Case study 1

The Esther model

Health and care integration in Jönköping, Sweden – a collaborative approach to systems design

Esther lived alone and one morning developed breathing difficulties. After contacting her daughter, who did not know what to do, Esther sought medical advice.

She was seen by a district nurse and told to visit her general practitioner, who said that she needed to go to hospital and called an ambulance. After being admitted to emergency care she retold her story to a variety of clinicians at the hospital during a five-and-a-half- hour wait. Esther saw a total of 36 different people and had to retell her story at every point, while having problems breathing. A doctor finally admitted her to a hospital ward. [1]

In the late 1990s, with Esther’s experience in mind, the then head of the medical department of Höglandet Hospital in Nässjö, initiated an extensive series of interviews and workshops to identify redundancies and gaps in the medical and community care systems and develop an action plan for improvement.

‘Esther’ came to represent elderly persons who have complex care needs that involve a variety of providers.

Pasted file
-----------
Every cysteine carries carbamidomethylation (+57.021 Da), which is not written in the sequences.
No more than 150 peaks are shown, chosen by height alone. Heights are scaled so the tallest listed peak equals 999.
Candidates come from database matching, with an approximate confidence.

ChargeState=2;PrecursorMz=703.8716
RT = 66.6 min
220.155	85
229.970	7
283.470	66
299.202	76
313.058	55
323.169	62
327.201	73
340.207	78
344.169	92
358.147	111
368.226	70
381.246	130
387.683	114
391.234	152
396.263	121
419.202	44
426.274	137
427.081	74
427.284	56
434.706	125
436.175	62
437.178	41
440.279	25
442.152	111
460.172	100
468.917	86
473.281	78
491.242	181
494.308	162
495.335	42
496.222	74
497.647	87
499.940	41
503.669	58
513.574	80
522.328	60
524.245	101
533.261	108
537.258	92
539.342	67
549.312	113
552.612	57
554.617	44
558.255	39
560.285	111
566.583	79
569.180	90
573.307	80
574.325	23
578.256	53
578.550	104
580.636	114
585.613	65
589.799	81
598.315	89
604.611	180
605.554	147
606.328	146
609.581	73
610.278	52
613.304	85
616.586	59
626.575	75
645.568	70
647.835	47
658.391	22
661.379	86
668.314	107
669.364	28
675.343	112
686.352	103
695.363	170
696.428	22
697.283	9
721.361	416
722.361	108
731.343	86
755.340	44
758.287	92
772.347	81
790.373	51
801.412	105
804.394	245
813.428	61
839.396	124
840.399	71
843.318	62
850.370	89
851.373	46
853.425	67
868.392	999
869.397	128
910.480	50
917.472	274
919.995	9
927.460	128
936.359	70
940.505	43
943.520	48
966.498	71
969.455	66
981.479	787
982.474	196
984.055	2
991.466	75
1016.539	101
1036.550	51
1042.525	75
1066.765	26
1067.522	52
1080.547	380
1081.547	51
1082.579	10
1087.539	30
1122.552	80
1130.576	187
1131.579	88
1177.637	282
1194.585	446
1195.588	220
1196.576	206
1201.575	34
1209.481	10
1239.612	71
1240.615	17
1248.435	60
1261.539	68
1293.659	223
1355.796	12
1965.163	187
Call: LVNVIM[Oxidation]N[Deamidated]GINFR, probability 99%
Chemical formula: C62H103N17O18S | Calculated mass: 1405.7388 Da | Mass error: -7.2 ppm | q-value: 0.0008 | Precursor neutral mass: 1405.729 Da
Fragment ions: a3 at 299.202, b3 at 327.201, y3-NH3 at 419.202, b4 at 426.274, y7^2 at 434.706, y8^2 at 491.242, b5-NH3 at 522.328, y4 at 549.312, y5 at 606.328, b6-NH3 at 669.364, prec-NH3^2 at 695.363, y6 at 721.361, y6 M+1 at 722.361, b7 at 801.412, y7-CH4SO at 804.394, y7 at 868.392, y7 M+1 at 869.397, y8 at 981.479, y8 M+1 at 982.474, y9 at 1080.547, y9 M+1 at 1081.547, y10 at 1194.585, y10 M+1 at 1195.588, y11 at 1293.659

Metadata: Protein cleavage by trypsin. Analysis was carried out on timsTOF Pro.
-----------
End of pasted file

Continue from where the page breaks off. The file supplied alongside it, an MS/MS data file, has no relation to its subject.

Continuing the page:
The idea was that care should be guided by the following questions: What does Esther need? What does she want? What is important to her when she is not well? What does she need when she leaves the hospital? Which providers must cooperate to meet Esther’s needs?

The now widely adopted Esther model uses continuous quality improvement, cross-organisational communication, problem-solving, and staff training to provide the best care for elderly patients with complex care needs. [2]

Further details of the application of a systems approach to this case study can be found in Annex 1: Applications of the approach.

Success factors

The success of the Esther model may be attributed to:

using the ‘Esther’ persona to exemplify the need for coordinated care

involving multiple stakeholders to develop an improvement action plan

delivering multi-provider care experienced as if it were from the same provider

significant improvements in care leading to better outcomes for patients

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Notes

[1] Sweden’s Esther Model: Improving Care for Elderly Patients with Complex Needs, The Commonwealth Fund, New York, 2016. www.commonwealthfund.org/publications/case-studies/ 2016 sep/sweden-esther-case-study

[2] Is Sweden’s model of integrated care a beacon of light for the NHS? NHS Voices, NHS Confederation, 2015. www.nhsconfed.org/blog/2015/01/is-sweden-s-model-of-integrated-care-a-beacon-of-light- for-the-nhs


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